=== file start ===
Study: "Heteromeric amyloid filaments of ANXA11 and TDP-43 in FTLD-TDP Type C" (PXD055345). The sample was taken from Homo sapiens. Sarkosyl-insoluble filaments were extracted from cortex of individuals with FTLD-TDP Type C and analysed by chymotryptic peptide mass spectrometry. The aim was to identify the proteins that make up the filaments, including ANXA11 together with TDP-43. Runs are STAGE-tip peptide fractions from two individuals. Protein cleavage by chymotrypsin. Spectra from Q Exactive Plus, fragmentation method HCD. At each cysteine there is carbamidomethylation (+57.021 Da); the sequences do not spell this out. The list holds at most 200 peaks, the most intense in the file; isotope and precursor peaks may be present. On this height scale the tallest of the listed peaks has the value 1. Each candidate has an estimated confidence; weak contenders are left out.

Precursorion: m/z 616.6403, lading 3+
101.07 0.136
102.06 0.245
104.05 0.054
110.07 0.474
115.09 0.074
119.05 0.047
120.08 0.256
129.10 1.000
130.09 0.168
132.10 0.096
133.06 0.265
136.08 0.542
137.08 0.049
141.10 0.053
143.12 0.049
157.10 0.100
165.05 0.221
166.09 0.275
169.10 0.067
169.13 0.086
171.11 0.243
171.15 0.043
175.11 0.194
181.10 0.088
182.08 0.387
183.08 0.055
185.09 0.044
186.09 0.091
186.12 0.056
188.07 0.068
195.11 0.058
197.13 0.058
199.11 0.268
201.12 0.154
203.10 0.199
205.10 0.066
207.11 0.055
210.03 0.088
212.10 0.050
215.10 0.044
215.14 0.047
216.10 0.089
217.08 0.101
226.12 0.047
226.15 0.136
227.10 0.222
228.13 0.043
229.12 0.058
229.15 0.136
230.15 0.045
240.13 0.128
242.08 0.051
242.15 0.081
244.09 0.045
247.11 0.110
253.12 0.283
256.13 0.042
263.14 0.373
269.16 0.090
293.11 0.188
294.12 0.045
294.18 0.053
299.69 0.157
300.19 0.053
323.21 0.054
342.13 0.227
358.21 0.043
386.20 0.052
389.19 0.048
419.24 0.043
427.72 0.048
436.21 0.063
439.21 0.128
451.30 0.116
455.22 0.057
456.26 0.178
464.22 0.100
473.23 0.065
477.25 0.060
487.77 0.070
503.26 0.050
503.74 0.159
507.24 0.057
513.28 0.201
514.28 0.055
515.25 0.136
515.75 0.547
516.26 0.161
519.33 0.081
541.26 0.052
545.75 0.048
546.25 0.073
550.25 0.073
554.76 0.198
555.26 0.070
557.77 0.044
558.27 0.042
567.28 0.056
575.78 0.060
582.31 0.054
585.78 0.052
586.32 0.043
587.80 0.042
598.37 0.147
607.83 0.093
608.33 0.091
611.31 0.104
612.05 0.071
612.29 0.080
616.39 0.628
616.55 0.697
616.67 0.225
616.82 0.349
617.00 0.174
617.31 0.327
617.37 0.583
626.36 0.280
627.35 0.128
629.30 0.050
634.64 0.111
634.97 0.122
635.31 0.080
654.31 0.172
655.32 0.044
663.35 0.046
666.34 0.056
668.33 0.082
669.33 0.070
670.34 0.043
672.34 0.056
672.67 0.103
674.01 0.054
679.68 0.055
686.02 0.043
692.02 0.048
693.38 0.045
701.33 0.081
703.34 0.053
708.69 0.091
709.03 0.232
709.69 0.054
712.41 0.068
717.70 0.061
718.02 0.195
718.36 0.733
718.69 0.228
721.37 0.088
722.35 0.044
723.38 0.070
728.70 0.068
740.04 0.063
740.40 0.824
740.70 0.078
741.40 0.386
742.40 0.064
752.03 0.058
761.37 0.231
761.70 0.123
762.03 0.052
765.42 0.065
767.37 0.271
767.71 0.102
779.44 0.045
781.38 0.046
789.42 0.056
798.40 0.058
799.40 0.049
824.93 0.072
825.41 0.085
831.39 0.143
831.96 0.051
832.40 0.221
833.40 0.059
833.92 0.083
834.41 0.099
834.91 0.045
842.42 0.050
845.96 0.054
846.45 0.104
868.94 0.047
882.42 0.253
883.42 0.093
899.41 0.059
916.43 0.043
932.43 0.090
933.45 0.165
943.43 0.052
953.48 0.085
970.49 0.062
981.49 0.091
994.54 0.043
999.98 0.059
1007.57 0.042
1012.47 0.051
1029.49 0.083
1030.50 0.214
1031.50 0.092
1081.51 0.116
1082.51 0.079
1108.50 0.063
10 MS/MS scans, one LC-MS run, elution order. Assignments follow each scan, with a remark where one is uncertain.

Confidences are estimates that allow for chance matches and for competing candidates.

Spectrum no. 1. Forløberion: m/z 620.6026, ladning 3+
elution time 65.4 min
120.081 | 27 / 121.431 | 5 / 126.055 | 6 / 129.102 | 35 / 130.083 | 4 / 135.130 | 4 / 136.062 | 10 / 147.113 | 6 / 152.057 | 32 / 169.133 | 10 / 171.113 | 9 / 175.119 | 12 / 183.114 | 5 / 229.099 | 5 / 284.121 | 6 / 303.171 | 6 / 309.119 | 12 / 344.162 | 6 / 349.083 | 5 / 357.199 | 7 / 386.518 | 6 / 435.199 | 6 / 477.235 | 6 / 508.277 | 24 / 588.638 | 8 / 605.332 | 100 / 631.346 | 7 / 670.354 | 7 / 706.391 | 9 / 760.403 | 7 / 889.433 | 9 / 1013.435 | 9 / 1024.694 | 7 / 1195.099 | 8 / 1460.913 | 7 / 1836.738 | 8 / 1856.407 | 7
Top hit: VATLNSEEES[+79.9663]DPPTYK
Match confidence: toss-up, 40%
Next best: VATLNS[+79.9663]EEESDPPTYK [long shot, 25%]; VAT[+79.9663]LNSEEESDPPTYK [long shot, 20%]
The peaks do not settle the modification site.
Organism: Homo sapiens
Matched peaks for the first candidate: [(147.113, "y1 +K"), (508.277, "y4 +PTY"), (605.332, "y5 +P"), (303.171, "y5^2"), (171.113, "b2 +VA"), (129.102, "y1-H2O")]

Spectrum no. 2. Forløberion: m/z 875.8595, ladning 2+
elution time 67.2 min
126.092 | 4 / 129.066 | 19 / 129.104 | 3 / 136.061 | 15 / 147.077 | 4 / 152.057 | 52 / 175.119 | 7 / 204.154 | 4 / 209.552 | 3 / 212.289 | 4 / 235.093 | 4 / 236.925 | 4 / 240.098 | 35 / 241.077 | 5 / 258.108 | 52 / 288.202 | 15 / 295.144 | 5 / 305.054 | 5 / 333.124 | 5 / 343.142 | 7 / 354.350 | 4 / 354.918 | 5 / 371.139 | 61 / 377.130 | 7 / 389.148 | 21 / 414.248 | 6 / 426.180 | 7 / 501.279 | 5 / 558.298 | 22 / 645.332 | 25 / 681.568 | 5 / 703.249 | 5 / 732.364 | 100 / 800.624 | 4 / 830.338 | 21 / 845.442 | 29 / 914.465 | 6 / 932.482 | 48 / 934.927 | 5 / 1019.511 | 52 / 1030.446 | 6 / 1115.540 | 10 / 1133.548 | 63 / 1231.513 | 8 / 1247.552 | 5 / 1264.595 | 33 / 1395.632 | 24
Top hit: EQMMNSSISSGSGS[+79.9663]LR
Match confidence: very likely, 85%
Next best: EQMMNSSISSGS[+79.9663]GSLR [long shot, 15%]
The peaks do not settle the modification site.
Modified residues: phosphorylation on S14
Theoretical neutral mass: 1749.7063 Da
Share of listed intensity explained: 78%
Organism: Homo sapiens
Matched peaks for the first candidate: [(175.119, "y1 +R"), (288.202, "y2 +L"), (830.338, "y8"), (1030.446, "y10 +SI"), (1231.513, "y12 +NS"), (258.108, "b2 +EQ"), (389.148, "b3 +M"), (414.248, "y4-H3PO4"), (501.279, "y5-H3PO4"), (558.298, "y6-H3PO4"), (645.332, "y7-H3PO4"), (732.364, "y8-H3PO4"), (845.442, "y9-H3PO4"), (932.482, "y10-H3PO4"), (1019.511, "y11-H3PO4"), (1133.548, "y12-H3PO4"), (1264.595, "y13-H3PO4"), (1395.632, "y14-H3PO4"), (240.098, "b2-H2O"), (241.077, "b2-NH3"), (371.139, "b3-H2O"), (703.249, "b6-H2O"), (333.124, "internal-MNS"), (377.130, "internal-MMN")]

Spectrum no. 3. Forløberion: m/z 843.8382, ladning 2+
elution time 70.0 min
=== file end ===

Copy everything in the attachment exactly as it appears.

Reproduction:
Study: "Heteromeric amyloid filaments of ANXA11 and TDP-43 in FTLD-TDP Type C" (PXD055345). The sample was taken from Homo sapiens. Sarkosyl-insoluble filaments were extracted from cortex of individuals with FTLD-TDP Type C and analysed by chymotryptic peptide mass spectrometry. The aim was to identify the proteins that make up the filaments, including ANXA11 together with TDP-43. Runs are STAGE-tip peptide fractions from two individuals. Protein cleavage by chymotrypsin. Spectra from Q Exactive Plus, fragmentation method HCD. At each cysteine there is carbamidomethylation (+57.021 Da); the sequences do not spell this out. The list holds at most 200 peaks, the most intense in the file; isotope and precursor peaks may be present. On this height scale the tallest of the listed peaks has the value 1. Each candidate has an estimated confidence; weak contenders are left out.

Precursorion: m/z 616.6403, lading 3+
101.07 0.136
102.06 0.245
104.05 0.054
110.07 0.474
115.09 0.074
119.05 0.047
120.08 0.256
129.10 1.000
130.09 0.168
132.10 0.096
133.06 0.265
136.08 0.542
137.08 0.049
141.10 0.053
143.12 0.049
157.10 0.100
165.05 0.221
166.09 0.275
169.10 0.067
169.13 0.086
171.11 0.243
171.15 0.043
175.11 0.194
181.10 0.088
182.08 0.387
183.08 0.055
185.09 0.044
186.09 0.091
186.12 0.056
188.07 0.068
195.11 0.058
197.13 0.058
199.11 0.268
201.12 0.154
203.10 0.199
205.10 0.066
207.11 0.055
210.03 0.088
212.10 0.050
215.10 0.044
215.14 0.047
216.10 0.089
217.08 0.101
226.12 0.047
226.15 0.136
227.10 0.222
228.13 0.043
229.12 0.058
229.15 0.136
230.15 0.045
240.13 0.128
242.08 0.051
242.15 0.081
244.09 0.045
247.11 0.110
253.12 0.283
256.13 0.042
263.14 0.373
269.16 0.090
293.11 0.188
294.12 0.045
294.18 0.053
299.69 0.157
300.19 0.053
323.21 0.054
342.13 0.227
358.21 0.043
386.20 0.052
389.19 0.048
419.24 0.043
427.72 0.048
436.21 0.063
439.21 0.128
451.30 0.116
455.22 0.057
456.26 0.178
464.22 0.100
473.23 0.065
477.25 0.060
487.77 0.070
503.26 0.050
503.74 0.159
507.24 0.057
513.28 0.201
514.28 0.055
515.25 0.136
515.75 0.547
516.26 0.161
519.33 0.081
541.26 0.052
545.75 0.048
546.25 0.073
550.25 0.073
554.76 0.198
555.26 0.070
557.77 0.044
558.27 0.042
567.28 0.056
575.78 0.060
582.31 0.054
585.78 0.052
586.32 0.043
587.80 0.042
598.37 0.147
607.83 0.093
608.33 0.091
611.31 0.104
612.05 0.071
612.29 0.080
616.39 0.628
616.55 0.697
616.67 0.225
616.82 0.349
617.00 0.174
617.31 0.327
617.37 0.583
626.36 0.280
627.35 0.128
629.30 0.050
634.64 0.111
634.97 0.122
635.31 0.080
654.31 0.172
655.32 0.044
663.35 0.046
666.34 0.056
668.33 0.082
669.33 0.070
670.34 0.043
672.34 0.056
672.67 0.103
674.01 0.054
679.68 0.055
686.02 0.043
692.02 0.048
693.38 0.045
701.33 0.081
703.34 0.053
708.69 0.091
709.03 0.232
709.69 0.054
712.41 0.068
717.70 0.061
718.02 0.195
718.36 0.733
718.69 0.228
721.37 0.088
722.35 0.044
723.38 0.070
728.70 0.068
740.04 0.063
740.40 0.824
740.70 0.078
741.40 0.386
742.40 0.064
752.03 0.058
761.37 0.231
761.70 0.123
762.03 0.052
765.42 0.065
767.37 0.271
767.71 0.102
779.44 0.045
781.38 0.046
789.42 0.056
798.40 0.058
799.40 0.049
824.93 0.072
825.41 0.085
831.39 0.143
831.96 0.051
832.40 0.221
833.40 0.059
833.92 0.083
834.41 0.099
834.91 0.045
842.42 0.050
845.96 0.054
846.45 0.104
868.94 0.047
882.42 0.253
883.42 0.093
899.41 0.059
916.43 0.043
932.43 0.090
933.45 0.165
943.43 0.052
953.48 0.085
970.49 0.062
981.49 0.091
994.54 0.043
999.98 0.059
1007.57 0.042
1012.47 0.051
1029.49 0.083
1030.50 0.214
1031.50 0.092
1081.51 0.116
1082.51 0.079
1108.50 0.063
10 MS/MS scans, one LC-MS run, elution order. Assignments follow each scan, with a remark where one is uncertain.

Confidences are estimates that allow for chance matches and for competing candidates.

Spectrum no. 1. Forløberion: m/z 620.6026, ladning 3+
elution time 65.4 min
120.081 | 27 / 121.431 | 5 / 126.055 | 6 / 129.102 | 35 / 130.083 | 4 / 135.130 | 4 / 136.062 | 10 / 147.113 | 6 / 152.057 | 32 / 169.133 | 10 / 171.113 | 9 / 175.119 | 12 / 183.114 | 5 / 229.099 | 5 / 284.121 | 6 / 303.171 | 6 / 309.119 | 12 / 344.162 | 6 / 349.083 | 5 / 357.199 | 7 / 386.518 | 6 / 435.199 | 6 / 477.235 | 6 / 508.277 | 24 / 588.638 | 8 / 605.332 | 100 / 631.346 | 7 / 670.354 | 7 / 706.391 | 9 / 760.403 | 7 / 889.433 | 9 / 1013.435 | 9 / 1024.694 | 7 / 1195.099 | 8 / 1460.913 | 7 / 1836.738 | 8 / 1856.407 | 7
Top hit: VATLNSEEES[+79.9663]DPPTYK
Match confidence: toss-up, 40%
Next best: VATLNS[+79.9663]EEESDPPTYK [long shot, 25%]; VAT[+79.9663]LNSEEESDPPTYK [long shot, 20%]
The peaks do not settle the modification site.
Organism: Homo sapiens
Matched peaks for the first candidate: [(147.113, "y1 +K"), (508.277, "y4 +PTY"), (605.332, "y5 +P"), (303.171, "y5^2"), (171.113, "b2 +VA"), (129.102, "y1-H2O")]

Spectrum no. 2. Forløberion: m/z 875.8595, ladning 2+
elution time 67.2 min
126.092 | 4 / 129.066 | 19 / 129.104 | 3 / 136.061 | 15 / 147.077 | 4 / 152.057 | 52 / 175.119 | 7 / 204.154 | 4 / 209.552 | 3 / 212.289 | 4 / 235.093 | 4 / 236.925 | 4 / 240.098 | 35 / 241.077 | 5 / 258.108 | 52 / 288.202 | 15 / 295.144 | 5 / 305.054 | 5 / 333.124 | 5 / 343.142 | 7 / 354.350 | 4 / 354.918 | 5 / 371.139 | 61 / 377.130 | 7 / 389.148 | 21 / 414.248 | 6 / 426.180 | 7 / 501.279 | 5 / 558.298 | 22 / 645.332 | 25 / 681.568 | 5 / 703.249 | 5 / 732.364 | 100 / 800.624 | 4 / 830.338 | 21 / 845.442 | 29 / 914.465 | 6 / 932.482 | 48 / 934.927 | 5 / 1019.511 | 52 / 1030.446 | 6 / 1115.540 | 10 / 1133.548 | 63 / 1231.513 | 8 / 1247.552 | 5 / 1264.595 | 33 / 1395.632 | 24
Top hit: EQMMNSSISSGSGS[+79.9663]LR
Match confidence: very likely, 85%
Next best: EQMMNSSISSGS[+79.9663]GSLR [long shot, 15%]
The peaks do not settle the modification site.
Modified residues: phosphorylation on S14
Theoretical neutral mass: 1749.7063 Da
Share of listed intensity explained: 78%
Organism: Homo sapiens
Matched peaks for the first candidate: [(175.119, "y1 +R"), (288.202, "y2 +L"), (830.338, "y8"), (1030.446, "y10 +SI"), (1231.513, "y12 +NS"), (258.108, "b2 +EQ"), (389.148, "b3 +M"), (414.248, "y4-H3PO4"), (501.279, "y5-H3PO4"), (558.298, "y6-H3PO4"), (645.332, "y7-H3PO4"), (732.364, "y8-H3PO4"), (845.442, "y9-H3PO4"), (932.482, "y10-H3PO4"), (1019.511, "y11-H3PO4"), (1133.548, "y12-H3PO4"), (1264.595, "y13-H3PO4"), (1395.632, "y14-H3PO4"), (240.098, "b2-H2O"), (241.077, "b2-NH3"), (371.139, "b3-H2O"), (703.249, "b6-H2O"), (333.124, "internal-MNS"), (377.130, "internal-MMN")]

Spectrum no. 3. Forløberion: m/z 843.8382, ladning 2+
elution time 70.0 min